Tuesday, March 20, 2007
Women want him, nanoprobes fear him.
The book of the month for this month's Christian Science Fiction/Fantasy Blog Tour is Double Vision by Randy Ingermanson, which features the story of an autistic savant computer programmer...and the women who love him. Our feature blog is that of the author, Randy Ingermanson, physicist and Christian sf novelist.
I got a little scared when I went looking at his blog and found he had a section on the so-called Bible Code. I was gearing up to write an article flaming him, but after going through his information, I figured I'd better hold back. Everyone relax: Ingermanson is not a supporter of the Bible Code. In fact, he has some good summaries of why you shouldn't believe in it. His article on prophecies in the alleged codes is quite good. The article on proximity has more meat to it. The one on bias is excellent.
I'll admit, looking at his stuff on the Bible Code makes me want to read Ingermanson's books. He is succeeding here at making statistical issues digestible and interesting, though, granted, he's not actually bombarding me with the statistics.
Here's a brief reflection: The Bible Code, Ingermanson tells us, was first proposed by mathematicians. And the moral of the story is: Even scientists make mistakes.
There have been other funny claims about the Bible. I once ran into a book, I think by a mathematician, who argued that the verse and chapter numbers in the Bible were a secret cataloguing system for themes. In other words, all the verses on "love" would appear at or near the same chapter and verse in each book. (Ingermanson discusses "wiggle room" in his articles on the Bible Code and that no doubt explains this phenomenon.) Even to the non-statistician, some problems with such a proposal are immediately obvious: first, the Bible repeats a lot of themes so such coincidences are unsurprising; second, no theologian I've ever heard of claims the chapter and verse numbers are inspired; third, you can probably force the theme you want into a verse if you're intent on finding it there; and fourth, not all Bibles have exactly the same chapter and verse numbers.
Again, I know of mathematicians quite impressed by the numbers of people and objects in the book of Numbers, and some have apparently argued that the numbers are quite complex, supposedly too complex for ancient peoples to have produced without guidance from God. News flash: Ancient people could add correctly even without calculators. If you don't believe me, go see how those ingenious New Kingdom Egyptian scribes approximated the volume of a round silo without using pi. They didn't have calculus or that stuff, but they knew what they were doing.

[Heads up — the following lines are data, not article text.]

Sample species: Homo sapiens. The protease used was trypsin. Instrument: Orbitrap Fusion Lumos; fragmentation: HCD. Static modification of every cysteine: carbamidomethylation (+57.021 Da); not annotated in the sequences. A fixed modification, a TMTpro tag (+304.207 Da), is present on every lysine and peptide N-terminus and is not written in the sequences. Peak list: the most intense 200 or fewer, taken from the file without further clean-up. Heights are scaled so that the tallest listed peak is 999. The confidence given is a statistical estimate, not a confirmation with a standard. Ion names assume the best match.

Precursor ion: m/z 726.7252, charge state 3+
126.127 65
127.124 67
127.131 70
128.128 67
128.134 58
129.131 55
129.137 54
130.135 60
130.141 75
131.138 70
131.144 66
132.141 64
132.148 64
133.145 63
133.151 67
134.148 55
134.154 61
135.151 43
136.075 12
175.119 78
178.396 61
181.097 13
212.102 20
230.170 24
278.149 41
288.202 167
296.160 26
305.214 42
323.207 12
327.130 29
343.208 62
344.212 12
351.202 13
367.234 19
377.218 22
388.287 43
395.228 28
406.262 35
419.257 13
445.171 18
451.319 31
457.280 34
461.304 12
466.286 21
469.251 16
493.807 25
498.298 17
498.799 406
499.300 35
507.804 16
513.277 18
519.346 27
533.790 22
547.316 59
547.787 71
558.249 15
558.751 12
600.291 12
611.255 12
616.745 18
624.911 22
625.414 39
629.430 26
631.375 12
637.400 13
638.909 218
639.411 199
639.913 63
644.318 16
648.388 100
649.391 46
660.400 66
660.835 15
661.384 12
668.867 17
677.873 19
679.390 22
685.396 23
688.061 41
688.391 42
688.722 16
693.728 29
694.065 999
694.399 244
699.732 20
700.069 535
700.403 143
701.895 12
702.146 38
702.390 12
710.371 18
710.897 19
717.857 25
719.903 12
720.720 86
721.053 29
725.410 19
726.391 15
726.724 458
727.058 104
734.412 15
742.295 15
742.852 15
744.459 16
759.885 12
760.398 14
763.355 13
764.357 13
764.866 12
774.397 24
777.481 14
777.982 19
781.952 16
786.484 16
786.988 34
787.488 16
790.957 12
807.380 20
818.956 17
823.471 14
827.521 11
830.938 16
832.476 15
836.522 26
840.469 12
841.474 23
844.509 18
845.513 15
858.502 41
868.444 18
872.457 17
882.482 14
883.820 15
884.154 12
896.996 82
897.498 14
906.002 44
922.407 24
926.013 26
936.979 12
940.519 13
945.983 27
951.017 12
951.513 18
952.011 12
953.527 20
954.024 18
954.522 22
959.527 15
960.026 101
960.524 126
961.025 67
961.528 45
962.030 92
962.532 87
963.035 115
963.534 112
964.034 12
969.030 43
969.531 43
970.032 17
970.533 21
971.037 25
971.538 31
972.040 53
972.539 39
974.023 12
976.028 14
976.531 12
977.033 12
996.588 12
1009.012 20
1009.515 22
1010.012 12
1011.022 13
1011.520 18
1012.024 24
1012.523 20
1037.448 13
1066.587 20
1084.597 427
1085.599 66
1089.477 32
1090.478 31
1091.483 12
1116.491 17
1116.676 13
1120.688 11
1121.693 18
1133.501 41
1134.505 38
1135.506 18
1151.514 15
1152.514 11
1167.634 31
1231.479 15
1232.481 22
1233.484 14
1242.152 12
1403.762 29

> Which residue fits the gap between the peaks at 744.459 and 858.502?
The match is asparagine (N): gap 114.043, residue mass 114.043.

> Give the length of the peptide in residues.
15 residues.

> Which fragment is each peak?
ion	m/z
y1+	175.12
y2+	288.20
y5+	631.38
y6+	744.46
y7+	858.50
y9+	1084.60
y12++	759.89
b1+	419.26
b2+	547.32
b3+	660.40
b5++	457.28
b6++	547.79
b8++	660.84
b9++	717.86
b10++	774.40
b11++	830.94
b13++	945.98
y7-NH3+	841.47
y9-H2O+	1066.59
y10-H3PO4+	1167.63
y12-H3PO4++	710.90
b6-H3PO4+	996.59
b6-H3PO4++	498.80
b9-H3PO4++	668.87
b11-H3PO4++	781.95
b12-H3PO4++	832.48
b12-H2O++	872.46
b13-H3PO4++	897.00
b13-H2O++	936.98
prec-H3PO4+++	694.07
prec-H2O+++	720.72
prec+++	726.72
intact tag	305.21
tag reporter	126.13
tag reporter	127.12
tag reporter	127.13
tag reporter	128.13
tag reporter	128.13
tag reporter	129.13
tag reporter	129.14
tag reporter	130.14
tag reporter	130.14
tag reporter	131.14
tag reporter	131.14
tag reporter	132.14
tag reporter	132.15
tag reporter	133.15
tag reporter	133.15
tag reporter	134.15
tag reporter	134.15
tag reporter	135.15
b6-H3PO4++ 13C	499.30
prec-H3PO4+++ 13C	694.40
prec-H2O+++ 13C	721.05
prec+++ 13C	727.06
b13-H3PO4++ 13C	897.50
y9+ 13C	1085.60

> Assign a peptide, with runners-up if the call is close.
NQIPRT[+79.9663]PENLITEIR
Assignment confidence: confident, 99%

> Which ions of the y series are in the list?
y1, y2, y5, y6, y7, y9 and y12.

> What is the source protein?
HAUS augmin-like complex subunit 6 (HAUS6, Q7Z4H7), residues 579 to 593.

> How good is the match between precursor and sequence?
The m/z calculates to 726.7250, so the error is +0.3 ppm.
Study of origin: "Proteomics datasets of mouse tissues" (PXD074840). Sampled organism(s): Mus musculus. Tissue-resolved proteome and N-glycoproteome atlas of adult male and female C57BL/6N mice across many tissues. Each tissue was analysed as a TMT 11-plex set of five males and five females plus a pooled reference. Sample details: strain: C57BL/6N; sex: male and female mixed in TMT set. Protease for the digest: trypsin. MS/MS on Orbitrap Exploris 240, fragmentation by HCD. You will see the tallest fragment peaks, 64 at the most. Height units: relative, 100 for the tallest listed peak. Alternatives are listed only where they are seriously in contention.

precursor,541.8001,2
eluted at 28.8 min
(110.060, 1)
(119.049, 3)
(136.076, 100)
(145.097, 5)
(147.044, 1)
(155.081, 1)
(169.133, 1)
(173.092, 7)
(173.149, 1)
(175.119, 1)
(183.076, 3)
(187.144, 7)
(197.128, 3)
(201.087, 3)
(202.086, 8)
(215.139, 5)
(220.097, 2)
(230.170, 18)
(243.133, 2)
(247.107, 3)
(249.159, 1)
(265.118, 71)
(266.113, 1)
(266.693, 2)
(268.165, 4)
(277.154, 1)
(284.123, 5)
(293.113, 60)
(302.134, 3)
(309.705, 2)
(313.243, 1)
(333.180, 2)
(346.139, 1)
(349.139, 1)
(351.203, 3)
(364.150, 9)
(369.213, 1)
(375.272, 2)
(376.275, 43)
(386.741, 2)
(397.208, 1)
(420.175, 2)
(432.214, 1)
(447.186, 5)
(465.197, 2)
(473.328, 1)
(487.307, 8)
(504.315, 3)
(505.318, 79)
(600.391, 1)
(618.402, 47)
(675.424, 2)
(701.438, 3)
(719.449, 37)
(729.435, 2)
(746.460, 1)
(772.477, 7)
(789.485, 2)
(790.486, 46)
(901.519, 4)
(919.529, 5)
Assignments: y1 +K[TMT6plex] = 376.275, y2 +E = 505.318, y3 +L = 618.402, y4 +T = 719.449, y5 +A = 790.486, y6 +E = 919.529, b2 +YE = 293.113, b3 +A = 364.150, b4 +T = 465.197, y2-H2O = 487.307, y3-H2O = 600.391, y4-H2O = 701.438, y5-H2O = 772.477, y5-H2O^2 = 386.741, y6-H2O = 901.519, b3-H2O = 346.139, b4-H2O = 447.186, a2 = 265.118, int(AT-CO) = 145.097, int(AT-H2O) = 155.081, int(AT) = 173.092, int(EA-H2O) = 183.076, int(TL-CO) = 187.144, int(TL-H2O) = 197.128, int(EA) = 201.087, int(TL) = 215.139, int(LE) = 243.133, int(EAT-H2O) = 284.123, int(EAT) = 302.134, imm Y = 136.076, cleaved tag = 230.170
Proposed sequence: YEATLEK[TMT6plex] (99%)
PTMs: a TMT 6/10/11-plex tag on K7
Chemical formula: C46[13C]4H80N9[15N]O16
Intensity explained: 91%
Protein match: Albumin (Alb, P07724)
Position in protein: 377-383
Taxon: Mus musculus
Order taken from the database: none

I also once read a theory that the supposed face discovered on Mars had latitude and longitude coordinates in some way related to pi, indicating the face was placed by aliens. I guess you really can "prove" anything with numbers if you try hard enough and have a good enough imagination.
There's also a claim that the ancient Babylonian Enuma Elish is really a description of planets colliding and aliens manufacturing the human race a la Lovecraft. If you want to read something weird into an ancient text, you can do it.
And I've also heard that Elvis is still alive.
(P.S., I fear someone will misunderstand me as saying the Bible is not inspired, and I also fear a Protestant reader might conclude my Catholicism is complicit in that error. I do believe the Bible is inspired, I just don't believe it's proven by the numbers. But you really can prove whatever you want from a text if you're willing to read whatever you want into it. As a Catholic, I'll stick the knife in by pointing out that's why the Bible requires an authoritative interpreter.)
Are you ready for a blog tour???
CSFF Blog Tour
D. G. D. Davidson
Lost Genre Guild
Kevin Lucia and The Bookshelf Reviews 2.0 - The Compendium
Rebecca LuElla Miller
John W. Otte
Tsaba House Authors
Daniel I. Weaver